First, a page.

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How can I define the fractional derivative of the Delta function?

I mean $D^{\alpha}= \frac{d^{\alpha}}{dx^{\alpha}} $ where $\alpha$ can be any real number, then if we define $D^{\alpha} \delta (x) $ how can we define it in the sense of distribution?

Applying formal integration by parts $ \alpha $ times I guess that

$$ \int_{-\infty}^{+\infty}D^{\alpha}\delta (x) g(x)dx= (-1)^{[ \alpha]}\int_{-\infty}^{+\infty}D^{\alpha}g(x)\delta(x)dx= (-1)^{[ \alpha]}D^{\alpha}g(0) $$

for any test function $ g(x) $.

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You might want to explain applying formal integration by parts $\alpha$ times when $\alpha$ is not a nonnegative integer. – Did Sep 24 '12 at 13:27
Hint: Look at the Fourier transform. – Nate Eldredge Sep 24 '12 at 14:18
@NateEldredge can you elaborate on that? – Navin Sep 26 '12 at 22:54
A general principle is that taking derivatives in regular space is equivalent to multiplying by powers of $i \xi$ in frequency space. Additionally, the Fourier transform of the delta distribution is constant. So, one would reasonably define $D^\alpha \delta := \frac{1}{\sqrt{2 \pi}}\check{(i \xi)^\alpha}$. This inverse Fourier transform certainly exists as a tempered distribution, but it's not clear (to me) if there's any simpler form for it. – Nick Alger Oct 27 '12 at 12:58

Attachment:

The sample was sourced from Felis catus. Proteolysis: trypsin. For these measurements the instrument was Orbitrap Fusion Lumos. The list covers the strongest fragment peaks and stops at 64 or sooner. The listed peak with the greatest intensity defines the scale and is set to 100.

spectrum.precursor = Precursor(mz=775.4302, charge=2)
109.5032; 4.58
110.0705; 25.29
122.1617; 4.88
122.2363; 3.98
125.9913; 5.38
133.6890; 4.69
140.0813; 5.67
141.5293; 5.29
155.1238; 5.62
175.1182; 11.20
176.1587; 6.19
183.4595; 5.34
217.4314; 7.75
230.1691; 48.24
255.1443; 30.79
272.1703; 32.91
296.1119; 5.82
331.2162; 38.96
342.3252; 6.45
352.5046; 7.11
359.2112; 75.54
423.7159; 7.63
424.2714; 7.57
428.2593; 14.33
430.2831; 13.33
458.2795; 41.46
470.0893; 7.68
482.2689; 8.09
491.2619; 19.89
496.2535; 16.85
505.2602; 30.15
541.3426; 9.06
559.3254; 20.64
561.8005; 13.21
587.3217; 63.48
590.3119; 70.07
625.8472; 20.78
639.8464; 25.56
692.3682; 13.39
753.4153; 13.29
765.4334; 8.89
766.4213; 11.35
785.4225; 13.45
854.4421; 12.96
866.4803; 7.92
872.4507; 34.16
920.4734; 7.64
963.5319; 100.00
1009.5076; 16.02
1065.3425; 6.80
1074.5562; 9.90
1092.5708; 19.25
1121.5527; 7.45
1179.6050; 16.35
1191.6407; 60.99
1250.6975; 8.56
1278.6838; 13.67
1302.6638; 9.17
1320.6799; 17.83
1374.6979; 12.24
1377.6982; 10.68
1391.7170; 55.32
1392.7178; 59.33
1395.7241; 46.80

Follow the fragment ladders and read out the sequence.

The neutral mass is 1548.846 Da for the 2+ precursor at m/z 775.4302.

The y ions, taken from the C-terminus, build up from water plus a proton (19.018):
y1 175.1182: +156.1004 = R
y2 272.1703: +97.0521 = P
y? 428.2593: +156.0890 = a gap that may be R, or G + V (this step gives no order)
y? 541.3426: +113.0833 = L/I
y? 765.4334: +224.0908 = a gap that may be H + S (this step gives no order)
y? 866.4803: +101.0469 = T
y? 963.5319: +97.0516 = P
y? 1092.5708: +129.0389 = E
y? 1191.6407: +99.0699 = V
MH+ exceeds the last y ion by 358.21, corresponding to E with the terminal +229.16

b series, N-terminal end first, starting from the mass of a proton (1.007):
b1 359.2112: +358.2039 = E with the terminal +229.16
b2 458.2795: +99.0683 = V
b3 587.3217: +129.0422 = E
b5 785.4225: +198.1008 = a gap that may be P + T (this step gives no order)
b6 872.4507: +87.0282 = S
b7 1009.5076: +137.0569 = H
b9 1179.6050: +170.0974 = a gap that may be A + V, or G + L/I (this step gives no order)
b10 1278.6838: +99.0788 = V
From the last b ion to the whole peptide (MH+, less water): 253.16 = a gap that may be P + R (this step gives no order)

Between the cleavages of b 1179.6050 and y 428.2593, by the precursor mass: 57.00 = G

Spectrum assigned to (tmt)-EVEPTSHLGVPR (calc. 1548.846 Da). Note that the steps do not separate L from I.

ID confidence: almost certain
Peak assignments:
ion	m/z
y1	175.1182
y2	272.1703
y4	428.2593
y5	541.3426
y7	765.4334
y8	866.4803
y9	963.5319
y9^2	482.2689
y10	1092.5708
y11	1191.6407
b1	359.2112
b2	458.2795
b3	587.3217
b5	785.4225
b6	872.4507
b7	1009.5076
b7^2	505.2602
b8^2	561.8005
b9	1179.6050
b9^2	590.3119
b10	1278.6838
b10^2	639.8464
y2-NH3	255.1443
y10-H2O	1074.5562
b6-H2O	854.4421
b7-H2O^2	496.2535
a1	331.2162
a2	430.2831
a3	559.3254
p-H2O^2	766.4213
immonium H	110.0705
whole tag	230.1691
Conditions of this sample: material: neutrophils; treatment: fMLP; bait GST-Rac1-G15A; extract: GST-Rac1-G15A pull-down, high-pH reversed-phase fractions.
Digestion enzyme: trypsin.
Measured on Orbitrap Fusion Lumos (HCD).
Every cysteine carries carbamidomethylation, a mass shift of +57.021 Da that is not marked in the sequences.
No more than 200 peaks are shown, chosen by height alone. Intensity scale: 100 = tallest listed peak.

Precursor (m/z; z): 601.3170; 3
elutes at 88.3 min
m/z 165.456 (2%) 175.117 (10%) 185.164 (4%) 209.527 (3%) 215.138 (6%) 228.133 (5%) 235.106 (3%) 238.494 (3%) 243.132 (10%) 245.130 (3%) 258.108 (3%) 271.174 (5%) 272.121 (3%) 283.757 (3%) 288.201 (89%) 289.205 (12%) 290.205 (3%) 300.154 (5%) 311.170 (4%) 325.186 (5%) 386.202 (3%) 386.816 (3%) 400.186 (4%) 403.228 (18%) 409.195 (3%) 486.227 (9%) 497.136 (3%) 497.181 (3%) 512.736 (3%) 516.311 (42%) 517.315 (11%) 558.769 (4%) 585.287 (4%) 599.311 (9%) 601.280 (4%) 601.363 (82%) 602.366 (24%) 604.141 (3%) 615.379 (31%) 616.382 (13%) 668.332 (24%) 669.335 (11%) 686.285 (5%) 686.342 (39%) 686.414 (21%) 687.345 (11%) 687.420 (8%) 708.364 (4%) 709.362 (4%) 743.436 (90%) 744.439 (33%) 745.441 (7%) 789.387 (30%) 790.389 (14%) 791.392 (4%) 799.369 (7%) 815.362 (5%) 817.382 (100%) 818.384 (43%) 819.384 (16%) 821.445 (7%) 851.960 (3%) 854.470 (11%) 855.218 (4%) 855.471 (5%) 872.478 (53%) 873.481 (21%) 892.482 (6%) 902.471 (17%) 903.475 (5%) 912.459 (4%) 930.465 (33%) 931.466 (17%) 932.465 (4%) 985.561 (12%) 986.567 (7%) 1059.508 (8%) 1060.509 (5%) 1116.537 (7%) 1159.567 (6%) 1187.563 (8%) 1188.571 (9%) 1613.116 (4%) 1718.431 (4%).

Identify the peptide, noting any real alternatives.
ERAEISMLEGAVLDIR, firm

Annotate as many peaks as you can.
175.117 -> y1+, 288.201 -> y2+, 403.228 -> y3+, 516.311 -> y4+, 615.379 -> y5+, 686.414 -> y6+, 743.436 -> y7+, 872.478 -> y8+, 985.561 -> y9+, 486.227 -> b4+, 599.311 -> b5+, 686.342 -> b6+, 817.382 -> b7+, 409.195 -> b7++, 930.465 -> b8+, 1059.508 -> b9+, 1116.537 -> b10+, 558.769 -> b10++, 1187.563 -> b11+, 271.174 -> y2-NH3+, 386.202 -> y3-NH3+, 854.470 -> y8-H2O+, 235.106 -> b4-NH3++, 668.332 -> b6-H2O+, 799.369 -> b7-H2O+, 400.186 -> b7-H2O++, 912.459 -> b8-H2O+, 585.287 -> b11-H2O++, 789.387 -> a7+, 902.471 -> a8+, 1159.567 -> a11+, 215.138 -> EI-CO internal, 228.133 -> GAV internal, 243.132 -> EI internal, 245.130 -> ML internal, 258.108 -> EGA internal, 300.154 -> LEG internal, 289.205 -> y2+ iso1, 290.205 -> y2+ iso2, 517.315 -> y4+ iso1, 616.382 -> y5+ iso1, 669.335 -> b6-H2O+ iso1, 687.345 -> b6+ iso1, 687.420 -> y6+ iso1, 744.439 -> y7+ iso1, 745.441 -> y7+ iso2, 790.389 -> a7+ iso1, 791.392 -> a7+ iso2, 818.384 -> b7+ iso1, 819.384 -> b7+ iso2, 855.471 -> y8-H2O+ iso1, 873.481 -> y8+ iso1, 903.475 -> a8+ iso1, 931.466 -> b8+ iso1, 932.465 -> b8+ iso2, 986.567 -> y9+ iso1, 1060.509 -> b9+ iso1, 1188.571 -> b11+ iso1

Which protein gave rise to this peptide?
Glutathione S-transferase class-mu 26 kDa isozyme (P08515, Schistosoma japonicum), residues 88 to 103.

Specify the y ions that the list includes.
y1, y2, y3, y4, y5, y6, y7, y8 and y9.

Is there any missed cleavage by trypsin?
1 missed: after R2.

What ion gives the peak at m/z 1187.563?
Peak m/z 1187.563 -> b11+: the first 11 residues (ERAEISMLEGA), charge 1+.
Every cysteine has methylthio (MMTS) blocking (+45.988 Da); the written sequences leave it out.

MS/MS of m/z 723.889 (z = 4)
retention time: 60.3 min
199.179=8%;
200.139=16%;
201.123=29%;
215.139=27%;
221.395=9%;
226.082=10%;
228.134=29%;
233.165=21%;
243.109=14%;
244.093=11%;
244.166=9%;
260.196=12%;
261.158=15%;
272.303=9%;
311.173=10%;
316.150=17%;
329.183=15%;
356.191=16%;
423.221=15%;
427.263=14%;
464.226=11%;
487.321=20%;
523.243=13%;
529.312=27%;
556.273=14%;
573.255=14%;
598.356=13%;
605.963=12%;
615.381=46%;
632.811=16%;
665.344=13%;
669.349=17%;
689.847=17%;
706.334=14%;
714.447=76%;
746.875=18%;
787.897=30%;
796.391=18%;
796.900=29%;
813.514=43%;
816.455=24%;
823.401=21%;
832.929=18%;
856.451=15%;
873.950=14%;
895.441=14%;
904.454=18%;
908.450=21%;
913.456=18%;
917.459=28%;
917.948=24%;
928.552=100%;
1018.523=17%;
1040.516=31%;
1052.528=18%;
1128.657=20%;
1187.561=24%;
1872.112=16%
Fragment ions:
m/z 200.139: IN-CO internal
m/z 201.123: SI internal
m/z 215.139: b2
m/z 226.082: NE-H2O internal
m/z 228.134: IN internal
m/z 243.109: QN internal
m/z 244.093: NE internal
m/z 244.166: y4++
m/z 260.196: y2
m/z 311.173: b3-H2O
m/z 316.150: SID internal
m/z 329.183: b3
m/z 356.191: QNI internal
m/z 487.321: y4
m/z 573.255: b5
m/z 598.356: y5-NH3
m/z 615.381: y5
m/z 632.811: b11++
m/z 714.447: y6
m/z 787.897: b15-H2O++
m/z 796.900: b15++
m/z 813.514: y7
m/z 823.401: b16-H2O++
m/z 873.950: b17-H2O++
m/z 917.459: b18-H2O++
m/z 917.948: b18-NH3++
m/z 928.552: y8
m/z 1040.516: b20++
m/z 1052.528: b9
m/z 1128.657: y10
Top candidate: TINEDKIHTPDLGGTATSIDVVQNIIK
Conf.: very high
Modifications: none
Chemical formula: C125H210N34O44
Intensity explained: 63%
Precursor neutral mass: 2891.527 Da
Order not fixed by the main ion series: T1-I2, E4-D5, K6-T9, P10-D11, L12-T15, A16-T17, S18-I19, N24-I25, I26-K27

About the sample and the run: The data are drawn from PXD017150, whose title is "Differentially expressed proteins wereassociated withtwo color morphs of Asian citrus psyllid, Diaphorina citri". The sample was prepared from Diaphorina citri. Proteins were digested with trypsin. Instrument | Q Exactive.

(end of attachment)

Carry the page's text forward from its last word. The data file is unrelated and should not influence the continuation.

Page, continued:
Up to a constant, the inverse Fourier transform mentioned by @Nick Alger is a linear combination of $|x|^{-1-\alpha}$ and $\hbox{sign}(x)\cdot |x|^{-1-\alpha}$, computed by analytic continuation. – paul garrett Nov 26 '12 at 14:08
up vote 2 down vote accepted

I don't know whether the current integral representation of the fractional derivative works on delta function or not. If it works:

$D^\alpha\delta(x)=\begin{cases}\dfrac{1}{\Gamma(\lceil\alpha\rceil-\alpha)}\dfrac{d^{\lceil\alpha\rceil}}{dx^{\lceil\alpha\rceil}}\int_0^x(x-t)^{\lceil\alpha\rceil-\alpha-1}\delta(t)~dt&\text{when}~\alpha>0~\text{and}~\alpha~\text{is not an integer}\\\dfrac{1}{\Gamma(-\alpha)}\int_0^x(x-t)^{-\alpha-1}\delta(t)~dt&\text{when}~\alpha<0\end{cases}=\begin{cases}\dfrac{1}{\Gamma(\lceil\alpha\rceil-\alpha)}\dfrac{d^{\lceil\alpha\rceil}}{dx^{\lceil\alpha\rceil}}(x^{\lceil\alpha\rceil-\alpha-1}H(x))&\text{when}~\alpha>0~\text{and}~\alpha~\text{is not an integer}\\\dfrac{x^{-\alpha-1}H(x)}{\Gamma(-\alpha)}&\text{when}~\alpha<0\end{cases}$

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$$\delta(x)=\frac{ e^{-(x/\varepsilon)^2}}{\varepsilon\sqrt{\pi }}$$

where $\varepsilon$ is infinitesmal.

Now take fractional derivative of it. By substitution it comes to the fractional derivative of normal distribution.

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